This collection includes the following works:
Between the Acts
Flush: A Biography
Night and Day
Orlando: A Biography
To the Lighthouse
The Voyage Out
The Common Reader: First Series
The Common Reader: Second Series
A Room of One's Own
Monday or Tuesday:
A Haunted House
Monday or Tuesday
An Unwritten Novel
The String Quartet
Blue & Green
The Mark on the Wall
In the Orchard
Mrs Dalloway in Bond Street
A Woman's College from Outside
The New Dress
Moments of Being
"Slater's Pins Have No Points"
The Lady in the Looking-Glass
The Shooting Party
The Duchess and the Jeweller
Lappin and Lappinova
The Man Who Loved His Kind
Together and Apart
A Summing Up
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In this extraordinary essay, Virginia Woolf examines the limitations of womanhood in the early twentieth century. With the startling prose and poetic licence of a novelist, she makes a bid for freedom, emphasizing that the lack of an independent income, and the titular ‘room of one’s own’, prevents most women from reaching their full literary potential.
As relevant in its insight and indignation today as it was when first delivered in those hallowed lecture theatres, A Room of One’s Own remains both a beautiful work of literature and an incisive analysis of women and their place in the world.
Part of the Macmillan Collector’s Library; a series of stunning, clothbound, pocket-sized classics with gold foiled edges and ribbon markers. These beautiful books make perfect gifts or a treat for any book lover. This edition of A Room of One's Own by Virginia Woolf features an afterword by the British art historian Frances Spalding.
Woolf had been observing the rise of fascism in Europe with a keen interest. She was well aware that many of the newly gained women’s rights in Germany were being eroded as Nazism forced women to readopt traditional roles. Woolf was concerned that a similar situation could occur in Britain. "Three Guineas" is essentially a critique of patriarchy.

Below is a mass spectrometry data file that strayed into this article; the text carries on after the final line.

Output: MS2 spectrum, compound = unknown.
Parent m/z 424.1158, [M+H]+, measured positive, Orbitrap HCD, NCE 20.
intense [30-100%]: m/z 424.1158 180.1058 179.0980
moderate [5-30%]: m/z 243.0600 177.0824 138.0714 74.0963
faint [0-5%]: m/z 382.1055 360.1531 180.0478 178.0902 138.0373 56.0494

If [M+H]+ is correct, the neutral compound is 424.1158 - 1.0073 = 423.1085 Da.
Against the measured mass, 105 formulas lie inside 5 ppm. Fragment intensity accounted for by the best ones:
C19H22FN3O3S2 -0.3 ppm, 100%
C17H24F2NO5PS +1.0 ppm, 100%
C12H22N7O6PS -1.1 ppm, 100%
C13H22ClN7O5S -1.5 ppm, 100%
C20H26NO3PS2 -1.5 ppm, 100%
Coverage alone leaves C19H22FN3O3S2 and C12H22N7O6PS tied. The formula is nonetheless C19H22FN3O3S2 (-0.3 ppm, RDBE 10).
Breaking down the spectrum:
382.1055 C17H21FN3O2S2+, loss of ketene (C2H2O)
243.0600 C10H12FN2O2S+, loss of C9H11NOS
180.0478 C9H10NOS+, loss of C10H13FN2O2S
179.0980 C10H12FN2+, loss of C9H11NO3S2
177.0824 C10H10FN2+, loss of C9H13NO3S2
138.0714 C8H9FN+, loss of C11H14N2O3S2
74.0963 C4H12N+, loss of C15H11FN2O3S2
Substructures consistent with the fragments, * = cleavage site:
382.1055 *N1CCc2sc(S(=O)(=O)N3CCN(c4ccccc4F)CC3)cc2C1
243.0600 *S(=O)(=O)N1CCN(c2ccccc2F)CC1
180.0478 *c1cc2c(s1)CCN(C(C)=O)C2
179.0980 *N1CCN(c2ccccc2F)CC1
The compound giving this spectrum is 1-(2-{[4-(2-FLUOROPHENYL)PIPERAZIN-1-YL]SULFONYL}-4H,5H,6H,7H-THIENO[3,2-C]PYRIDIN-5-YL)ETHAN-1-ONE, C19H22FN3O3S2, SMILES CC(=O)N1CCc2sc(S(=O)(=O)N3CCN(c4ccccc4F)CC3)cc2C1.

"Three Guineas" is a relatively neglected work of Woolf’s that deserves greater attention as it is central to an understanding Woolf’s feminism. Her linking of the private and the public, and how the structures of patriarchal society lead to militarism is still a challenging argument for today’s world.
The first table of contents (at the very beginning of the ebook) lists the titles of all novels included in this volume. By clicking on one of those titles you will be redirected to the beginning of that work, where you'll find a new TOC that lists all the chapters and sub-chapters of that specific work.
Here you will find the complete novels of Virginia Woolf in the chronological order of their original publication.
The famous book-length essay A Room of One's Own was here included as a bonus.
- The Voyage Out
- Night and Day
- Jacob's Room
- Mrs Dalloway
- To the Lighthouse
- The Waves
- The Years
- Between the Acts
Bonus: A Room of One's Own